One of the greatest questions is whether life exists beyond our pale blue dot. The search extends across space and through the universe’s 13.8-billion-year history. Now, scientists have found five Earth-sized planets—all around an ancient, orange star—that suggest life in the universe could be far older than previously believed.
“We’ve never seen anything like this—it is such an old star and the large number of small planets make it very special,” Daniel Huber, an astronomer from the University of Sydney and a co-author of an Astrophysical Journal paper about the finding published this week, said in a statement.
Huber is part of a team of researchers who identified what they say is the oldest planetary system ever found. It consists of five small, rocky planets orbiting a star two and a half times as old as Earth’s sun—and dates back 11.2 billion years. Although astronomers do not believe that these planets harbor life today, they say the findings suggest terrestrial-size planets capable of hosting life may have formed much earlier than previously thought.
“Now that we know that these planets can be twice as old as Earth, this opens the possibility for the existence of ancient life in the galaxy,” Tiago Campante, the lead author and an astronomer from the University of Birmingham, told New Scientist. The star that he and his team investigated is called Kepler-444 and it is some 117 light-years away from Earth. The star is only three-fourths the size of our sun, but it has the potential to burn for 30 billion years, longevity that makes it a better candidate for supporting life. Earth's sun, by comparison, is expected to burn for only 10 billion years.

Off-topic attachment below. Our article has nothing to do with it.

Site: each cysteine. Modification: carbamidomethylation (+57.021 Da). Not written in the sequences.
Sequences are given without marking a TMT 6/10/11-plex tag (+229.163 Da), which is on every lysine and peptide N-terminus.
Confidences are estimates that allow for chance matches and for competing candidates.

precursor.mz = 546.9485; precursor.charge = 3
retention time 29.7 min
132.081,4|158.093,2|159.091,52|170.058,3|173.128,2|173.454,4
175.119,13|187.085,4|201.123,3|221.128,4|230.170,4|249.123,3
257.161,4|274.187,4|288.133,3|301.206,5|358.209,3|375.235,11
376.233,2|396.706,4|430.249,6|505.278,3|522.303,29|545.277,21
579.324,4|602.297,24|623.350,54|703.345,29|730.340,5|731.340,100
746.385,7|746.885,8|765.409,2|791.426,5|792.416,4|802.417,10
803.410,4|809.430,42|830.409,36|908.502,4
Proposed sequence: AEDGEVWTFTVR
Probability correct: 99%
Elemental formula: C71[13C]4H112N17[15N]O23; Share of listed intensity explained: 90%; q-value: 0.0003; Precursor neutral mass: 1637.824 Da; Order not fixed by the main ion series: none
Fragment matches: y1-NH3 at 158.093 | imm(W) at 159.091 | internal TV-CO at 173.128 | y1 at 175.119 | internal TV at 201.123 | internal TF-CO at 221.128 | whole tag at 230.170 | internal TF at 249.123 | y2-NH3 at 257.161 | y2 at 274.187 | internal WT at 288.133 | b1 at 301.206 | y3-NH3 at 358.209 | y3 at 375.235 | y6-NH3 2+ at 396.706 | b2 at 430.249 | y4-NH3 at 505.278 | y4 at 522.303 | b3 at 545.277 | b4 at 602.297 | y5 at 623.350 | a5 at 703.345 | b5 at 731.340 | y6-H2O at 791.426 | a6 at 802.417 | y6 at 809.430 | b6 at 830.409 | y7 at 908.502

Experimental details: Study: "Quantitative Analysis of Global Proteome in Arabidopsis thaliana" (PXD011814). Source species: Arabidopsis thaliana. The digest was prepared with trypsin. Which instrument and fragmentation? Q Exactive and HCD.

But the five planets orbit closer to Kepler-444 than Mercury does our sun, putting them outside the “Goldilocks Zone.” (Surface temperatures at those distances would be too hot to harbor life.) The scientists also said that the planets have overlapping orbits that circle around their star completely in less than 10 days. “You can imagine if you are standing on the surface of the outermost planet, at some points during the orbit you could look in the direction of the star and see all the other four planets aligned," Campante said. "It must be amazing.”
To figure out the age of the star, the Kepler spacecraft took images of Kepler-444 once every minute for four years. Astronomers used the data to observe subtle changes in the star’s brightness. By analyzing Kepler-444’s pulsations, the team could determine how fast sound traveled inside of the star, a technique known as asteroseismology. With that calculation, the team then deduced the ratio of hydrogen to helium within the star, which indicated how far along into its life cycle it is.
At 11.2 billion years old, Kepler-444 is a remnant from the first generation of stars following the Big Bang. It has been around for 80 percent of the universe’s 13.8-billion-year lifetime. Our Sun has only existed for about 4.5 billion years.
“This tells us that planets this size have formed for most of the history of the universe,” Huber said, “and we are much better placed to understand exactly when this began happening.”